In the confused wasteland of the early aughts, when Nickelback, Fall Out Boy and The Fray reigned supreme, some important rock was quietly forged. One of the most overlooked records of this period was Queens of the Stone Age’s Lullabies to Paralyze. Though band founder Josh Homme has referred to the Lullabies era as QOTSA’s lowest, it is a record worth a second look, and a third and a five hundredth. Haunting and hard-hitting, it is a collection of highly radio-unfriendly songs that will glue themselves to the deepest parts of your cerebellum.
Now in the midst of a more banjo-infested American rock cycle, someone across the Atlantic has taken that second look at Lullabies. With Homme’s blessing, French producer/songwriter/guitarist Olivier Libaux has created an unusual tribute album, called simply Uncovered Queens of the Stone Age. Featuring a different female singer for each track, Libaux’s carefully curated mix of QOTSA songs (with a heavy emphasis on Lullabies) is utterly creeptastic – and quite lovely. Though several of the singers have more notable careers overseas, American audiences may recognize contributions from the Bird & the Bee’s Inara George, Morcheeba’s Skye, Clare Manchon of Clare & the Reasons and the ever-enchanting Katharine Whalen of the Squirrel Nut Zippers.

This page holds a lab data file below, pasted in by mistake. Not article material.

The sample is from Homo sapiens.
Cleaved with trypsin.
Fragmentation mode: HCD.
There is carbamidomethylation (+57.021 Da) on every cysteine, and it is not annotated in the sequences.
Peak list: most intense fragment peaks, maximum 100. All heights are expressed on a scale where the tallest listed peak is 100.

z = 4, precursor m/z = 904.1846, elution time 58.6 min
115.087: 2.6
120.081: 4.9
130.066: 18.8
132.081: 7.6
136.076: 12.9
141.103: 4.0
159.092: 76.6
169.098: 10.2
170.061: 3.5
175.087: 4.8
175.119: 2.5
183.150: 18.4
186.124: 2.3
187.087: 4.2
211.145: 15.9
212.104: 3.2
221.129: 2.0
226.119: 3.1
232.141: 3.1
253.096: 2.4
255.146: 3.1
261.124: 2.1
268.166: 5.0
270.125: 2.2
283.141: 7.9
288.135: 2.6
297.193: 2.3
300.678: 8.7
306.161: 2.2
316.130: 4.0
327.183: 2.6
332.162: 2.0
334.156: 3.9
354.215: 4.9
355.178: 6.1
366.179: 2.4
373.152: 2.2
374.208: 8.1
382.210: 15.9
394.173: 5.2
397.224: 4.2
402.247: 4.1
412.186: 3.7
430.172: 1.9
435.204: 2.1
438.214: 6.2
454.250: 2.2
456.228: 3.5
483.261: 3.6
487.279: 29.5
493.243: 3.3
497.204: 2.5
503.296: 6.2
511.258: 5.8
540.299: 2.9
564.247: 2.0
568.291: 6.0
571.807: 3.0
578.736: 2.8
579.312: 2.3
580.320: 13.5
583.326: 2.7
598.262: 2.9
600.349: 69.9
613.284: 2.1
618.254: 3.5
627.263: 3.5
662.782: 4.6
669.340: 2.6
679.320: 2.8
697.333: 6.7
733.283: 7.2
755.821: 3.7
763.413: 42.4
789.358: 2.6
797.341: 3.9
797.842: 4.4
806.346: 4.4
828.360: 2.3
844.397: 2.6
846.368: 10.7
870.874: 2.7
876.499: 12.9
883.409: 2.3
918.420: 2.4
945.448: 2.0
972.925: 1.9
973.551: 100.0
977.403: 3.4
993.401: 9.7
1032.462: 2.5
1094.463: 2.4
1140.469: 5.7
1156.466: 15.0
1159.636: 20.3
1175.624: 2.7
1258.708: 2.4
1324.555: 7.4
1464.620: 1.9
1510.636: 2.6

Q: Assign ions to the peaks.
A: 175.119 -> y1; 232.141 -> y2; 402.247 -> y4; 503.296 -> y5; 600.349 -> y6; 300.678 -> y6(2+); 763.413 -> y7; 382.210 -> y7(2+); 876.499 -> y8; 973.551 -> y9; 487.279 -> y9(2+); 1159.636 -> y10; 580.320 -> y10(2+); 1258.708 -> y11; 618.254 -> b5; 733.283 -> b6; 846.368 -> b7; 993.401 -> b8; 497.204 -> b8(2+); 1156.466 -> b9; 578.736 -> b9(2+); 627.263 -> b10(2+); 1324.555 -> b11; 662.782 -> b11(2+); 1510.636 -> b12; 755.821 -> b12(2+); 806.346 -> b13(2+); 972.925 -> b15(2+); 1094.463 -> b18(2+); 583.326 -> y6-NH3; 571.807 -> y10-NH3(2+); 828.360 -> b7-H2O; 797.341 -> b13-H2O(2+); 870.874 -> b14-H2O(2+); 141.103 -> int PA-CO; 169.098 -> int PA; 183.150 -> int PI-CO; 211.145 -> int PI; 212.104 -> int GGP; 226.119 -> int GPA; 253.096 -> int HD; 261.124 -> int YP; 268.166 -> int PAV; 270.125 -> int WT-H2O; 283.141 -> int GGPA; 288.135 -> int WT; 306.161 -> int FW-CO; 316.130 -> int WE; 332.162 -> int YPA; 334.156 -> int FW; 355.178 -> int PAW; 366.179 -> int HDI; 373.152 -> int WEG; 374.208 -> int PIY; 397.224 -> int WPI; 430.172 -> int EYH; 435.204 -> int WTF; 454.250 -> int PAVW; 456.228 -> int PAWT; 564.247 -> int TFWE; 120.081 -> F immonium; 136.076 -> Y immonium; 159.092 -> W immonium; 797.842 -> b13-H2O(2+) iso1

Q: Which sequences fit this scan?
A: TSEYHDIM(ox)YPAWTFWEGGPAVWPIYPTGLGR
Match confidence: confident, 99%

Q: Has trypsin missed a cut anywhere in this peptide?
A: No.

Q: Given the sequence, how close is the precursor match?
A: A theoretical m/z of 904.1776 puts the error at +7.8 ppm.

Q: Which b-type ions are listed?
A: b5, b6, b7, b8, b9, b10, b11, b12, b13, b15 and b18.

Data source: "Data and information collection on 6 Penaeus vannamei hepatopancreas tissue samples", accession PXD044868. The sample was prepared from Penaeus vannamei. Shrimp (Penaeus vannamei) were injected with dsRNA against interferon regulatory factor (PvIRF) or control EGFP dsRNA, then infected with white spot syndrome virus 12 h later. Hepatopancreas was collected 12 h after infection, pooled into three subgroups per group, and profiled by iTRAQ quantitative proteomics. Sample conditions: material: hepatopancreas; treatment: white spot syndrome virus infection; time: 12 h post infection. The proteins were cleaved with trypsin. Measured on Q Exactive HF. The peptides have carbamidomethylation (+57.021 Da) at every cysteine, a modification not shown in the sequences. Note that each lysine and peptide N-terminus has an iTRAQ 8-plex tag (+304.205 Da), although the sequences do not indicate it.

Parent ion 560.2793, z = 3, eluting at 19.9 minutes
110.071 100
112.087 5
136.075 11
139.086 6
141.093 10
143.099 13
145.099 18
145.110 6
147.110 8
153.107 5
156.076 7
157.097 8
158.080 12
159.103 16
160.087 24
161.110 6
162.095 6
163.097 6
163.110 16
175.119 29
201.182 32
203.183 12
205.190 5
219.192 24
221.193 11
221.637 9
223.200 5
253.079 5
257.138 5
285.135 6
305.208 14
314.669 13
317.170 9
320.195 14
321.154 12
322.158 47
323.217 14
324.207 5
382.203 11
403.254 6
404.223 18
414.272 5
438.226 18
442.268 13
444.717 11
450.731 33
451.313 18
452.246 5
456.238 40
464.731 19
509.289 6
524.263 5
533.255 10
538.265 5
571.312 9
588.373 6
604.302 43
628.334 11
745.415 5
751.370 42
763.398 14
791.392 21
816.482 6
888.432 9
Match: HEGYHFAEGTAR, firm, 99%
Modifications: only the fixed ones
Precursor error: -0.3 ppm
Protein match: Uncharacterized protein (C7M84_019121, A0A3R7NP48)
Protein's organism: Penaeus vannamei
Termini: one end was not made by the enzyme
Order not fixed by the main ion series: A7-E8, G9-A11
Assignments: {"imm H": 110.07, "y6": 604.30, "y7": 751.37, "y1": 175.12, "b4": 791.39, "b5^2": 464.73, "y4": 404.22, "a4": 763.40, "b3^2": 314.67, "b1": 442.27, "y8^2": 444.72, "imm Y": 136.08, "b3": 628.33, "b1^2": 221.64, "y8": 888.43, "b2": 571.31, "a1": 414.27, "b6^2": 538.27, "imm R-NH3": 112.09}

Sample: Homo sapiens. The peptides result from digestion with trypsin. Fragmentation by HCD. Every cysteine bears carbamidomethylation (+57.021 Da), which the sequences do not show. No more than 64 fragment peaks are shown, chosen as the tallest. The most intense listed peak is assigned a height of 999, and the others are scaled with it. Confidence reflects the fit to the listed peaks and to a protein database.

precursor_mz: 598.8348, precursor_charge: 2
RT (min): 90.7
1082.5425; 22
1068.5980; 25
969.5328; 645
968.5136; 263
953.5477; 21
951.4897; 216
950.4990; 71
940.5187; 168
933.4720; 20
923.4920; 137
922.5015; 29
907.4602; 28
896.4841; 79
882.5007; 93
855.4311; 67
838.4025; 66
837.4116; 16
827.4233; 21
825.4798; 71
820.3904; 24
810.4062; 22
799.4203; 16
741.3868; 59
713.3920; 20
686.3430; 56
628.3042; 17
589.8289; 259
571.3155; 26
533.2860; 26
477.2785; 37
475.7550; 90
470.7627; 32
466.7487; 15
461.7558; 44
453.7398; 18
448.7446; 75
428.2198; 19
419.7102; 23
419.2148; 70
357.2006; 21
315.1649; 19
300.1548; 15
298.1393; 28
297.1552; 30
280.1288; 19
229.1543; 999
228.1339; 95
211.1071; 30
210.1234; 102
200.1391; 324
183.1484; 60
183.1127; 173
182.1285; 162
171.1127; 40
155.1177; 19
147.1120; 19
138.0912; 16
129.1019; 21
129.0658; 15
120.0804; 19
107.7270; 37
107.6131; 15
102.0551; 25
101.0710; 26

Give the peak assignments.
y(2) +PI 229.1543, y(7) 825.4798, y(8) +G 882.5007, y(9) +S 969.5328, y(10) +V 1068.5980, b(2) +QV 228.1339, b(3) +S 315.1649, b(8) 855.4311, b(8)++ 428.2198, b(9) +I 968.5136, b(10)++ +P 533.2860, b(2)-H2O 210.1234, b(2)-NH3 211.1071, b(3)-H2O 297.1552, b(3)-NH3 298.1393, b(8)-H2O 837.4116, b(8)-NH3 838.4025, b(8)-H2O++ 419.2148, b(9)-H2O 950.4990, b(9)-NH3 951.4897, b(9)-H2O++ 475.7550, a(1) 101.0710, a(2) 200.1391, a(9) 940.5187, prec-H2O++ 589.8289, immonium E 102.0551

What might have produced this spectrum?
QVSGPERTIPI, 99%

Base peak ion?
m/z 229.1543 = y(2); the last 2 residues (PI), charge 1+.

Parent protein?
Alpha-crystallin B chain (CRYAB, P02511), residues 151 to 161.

Each track offers a unique take on its source material, but under Libaux’s guidance, the album manages to have a cohesive feel; though the gritty masculinity that most QOTSA songs are dripping with is entirely absent. Songs like “Burn the Witch” (Clare Manchon’s feature track) trade out thudding basslines for buoyant guitar and growling vocals for cooing ones. What it loses in the bottom end it gains in poignancy: Homme’s lyrics & melodies have always been spooky, and Libaux’s softer take underlines this feeling. Standout moments include the Belle and Sebastian-like “In My Head,” featuring Susan Dillane, “No One Knows” turned Bossa Nova (featuring Inara George), and the playful, spacey take on once-punky “Medication” (featuring Katharine Whalen). Altogether, Uncovered is a worthwhile experiment; putting a marvelous amalgam of songcraft under a new sort of spotlight.